06/06/2007

Study Finds Pesticides Increase Parkinson's Risk

Exposure to pesticides and traumatic head injury may increase the risk for
Parkinson's disease, according a study.

Additionally, the risk of developing Parkinson's disease increases according to
the level of exposure, the results showed. The findings were published on May
30 in the journal Occupational and Environmental Medicine (article is titled
"Environmental risk factors for Parkinson's disease and parkinsonism: the
Geoparkinson study").

The two risk factors are potentially modifiable, the authors say. Head trauma
resulting from contact sports such as boxing can be avoided, and further
research could identify more specifically which pesticides are associated with
this effect, so that these agents can be substituted.

People who had been exposed to low levels of pesticides were found to be 1.13
times as likely to have Parkinson's disease compared with those who had never
been exposed. Those who had been exposed to high levels of pesticides were 1.41
times as likely to be affected.

Parkinson's disease occurred 1.35 times more frequently in people who had been
knocked unconscious once compared with those who had never been knocked out,
and arose 2.53 times more frequently in those who had been knocked out more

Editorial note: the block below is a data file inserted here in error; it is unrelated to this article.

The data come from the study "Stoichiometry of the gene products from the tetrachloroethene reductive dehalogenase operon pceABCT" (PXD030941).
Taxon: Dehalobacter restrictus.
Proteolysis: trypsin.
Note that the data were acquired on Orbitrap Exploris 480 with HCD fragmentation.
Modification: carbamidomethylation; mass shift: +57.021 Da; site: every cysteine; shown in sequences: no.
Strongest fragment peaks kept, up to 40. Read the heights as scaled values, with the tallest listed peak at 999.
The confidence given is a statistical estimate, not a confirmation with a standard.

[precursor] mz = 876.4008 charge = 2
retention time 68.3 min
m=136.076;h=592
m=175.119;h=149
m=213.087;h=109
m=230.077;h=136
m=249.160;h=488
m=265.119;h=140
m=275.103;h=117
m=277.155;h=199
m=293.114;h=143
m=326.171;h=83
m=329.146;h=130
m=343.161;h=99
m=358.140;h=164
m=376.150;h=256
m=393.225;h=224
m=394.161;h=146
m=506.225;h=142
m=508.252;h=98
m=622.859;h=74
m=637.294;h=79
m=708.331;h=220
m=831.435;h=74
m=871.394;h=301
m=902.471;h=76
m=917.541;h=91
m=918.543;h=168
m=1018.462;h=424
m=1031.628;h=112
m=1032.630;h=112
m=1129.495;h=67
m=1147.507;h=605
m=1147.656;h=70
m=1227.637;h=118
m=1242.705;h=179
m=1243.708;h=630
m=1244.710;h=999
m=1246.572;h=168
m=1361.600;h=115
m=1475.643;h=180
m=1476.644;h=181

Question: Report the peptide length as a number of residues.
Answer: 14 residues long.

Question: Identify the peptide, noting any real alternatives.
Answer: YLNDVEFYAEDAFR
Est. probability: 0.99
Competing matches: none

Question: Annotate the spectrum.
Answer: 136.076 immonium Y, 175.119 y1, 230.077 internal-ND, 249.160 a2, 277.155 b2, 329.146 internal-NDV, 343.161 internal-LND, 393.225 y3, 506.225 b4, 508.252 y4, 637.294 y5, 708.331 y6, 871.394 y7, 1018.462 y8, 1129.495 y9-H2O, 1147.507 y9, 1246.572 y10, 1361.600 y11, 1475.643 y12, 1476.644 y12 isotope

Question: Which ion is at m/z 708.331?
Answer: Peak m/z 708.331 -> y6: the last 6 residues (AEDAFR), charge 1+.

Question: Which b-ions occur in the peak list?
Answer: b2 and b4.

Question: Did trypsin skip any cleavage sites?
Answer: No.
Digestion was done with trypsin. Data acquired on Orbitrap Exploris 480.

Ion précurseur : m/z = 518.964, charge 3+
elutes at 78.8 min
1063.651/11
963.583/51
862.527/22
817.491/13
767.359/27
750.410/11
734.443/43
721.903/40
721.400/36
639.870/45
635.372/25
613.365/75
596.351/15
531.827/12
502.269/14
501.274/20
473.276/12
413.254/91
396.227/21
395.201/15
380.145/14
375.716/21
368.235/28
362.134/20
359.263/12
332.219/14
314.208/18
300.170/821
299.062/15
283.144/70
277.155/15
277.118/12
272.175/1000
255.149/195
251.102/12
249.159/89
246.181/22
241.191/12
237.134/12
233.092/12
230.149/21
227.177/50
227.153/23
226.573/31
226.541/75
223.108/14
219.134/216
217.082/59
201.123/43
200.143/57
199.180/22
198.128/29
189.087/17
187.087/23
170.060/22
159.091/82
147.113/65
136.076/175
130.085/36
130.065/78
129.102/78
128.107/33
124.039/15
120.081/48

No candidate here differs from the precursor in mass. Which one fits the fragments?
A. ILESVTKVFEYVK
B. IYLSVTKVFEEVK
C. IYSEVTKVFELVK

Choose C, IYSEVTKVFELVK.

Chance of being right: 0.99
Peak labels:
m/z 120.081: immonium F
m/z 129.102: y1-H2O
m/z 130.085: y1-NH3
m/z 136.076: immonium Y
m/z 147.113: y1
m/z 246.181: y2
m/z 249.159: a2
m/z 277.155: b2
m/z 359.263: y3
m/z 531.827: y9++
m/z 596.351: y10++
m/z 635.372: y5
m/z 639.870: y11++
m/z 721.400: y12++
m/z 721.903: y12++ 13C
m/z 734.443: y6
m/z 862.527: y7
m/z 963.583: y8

frequently.

The European Commission funded study is one of the largest case-control studies
to date of genetic, environmental and occupational risk factors for Parkinson's
disease or other degenerative parkinsonian syndromes. The research involved 959
prevalent cases of parkinsonism (767 with Parkinson's disease) and 1989
controls recruited in Scotland, Italy, Sweden, Romania and Malta.

Cases were defined using the United Kingdom Parkinson's Disease Society Brain
Bank criteria. Patients with drug-induced or vascular parkinsonism or dementia
were excluded.

Subjects completed a questionnaire regarding their lifetime occupational and
recreational exposure to solvents, pesticides, iron, copper and manganese.
Their lifetime exposure was then estimated blind to disease status and the
results were adjusted, as appropriate, for age, sex, country of residence,
tobacco use, ever having been knocked unconscious and family history of
Parkinson's disease.

More info


AplusA-online.de - Source: Environmental Protection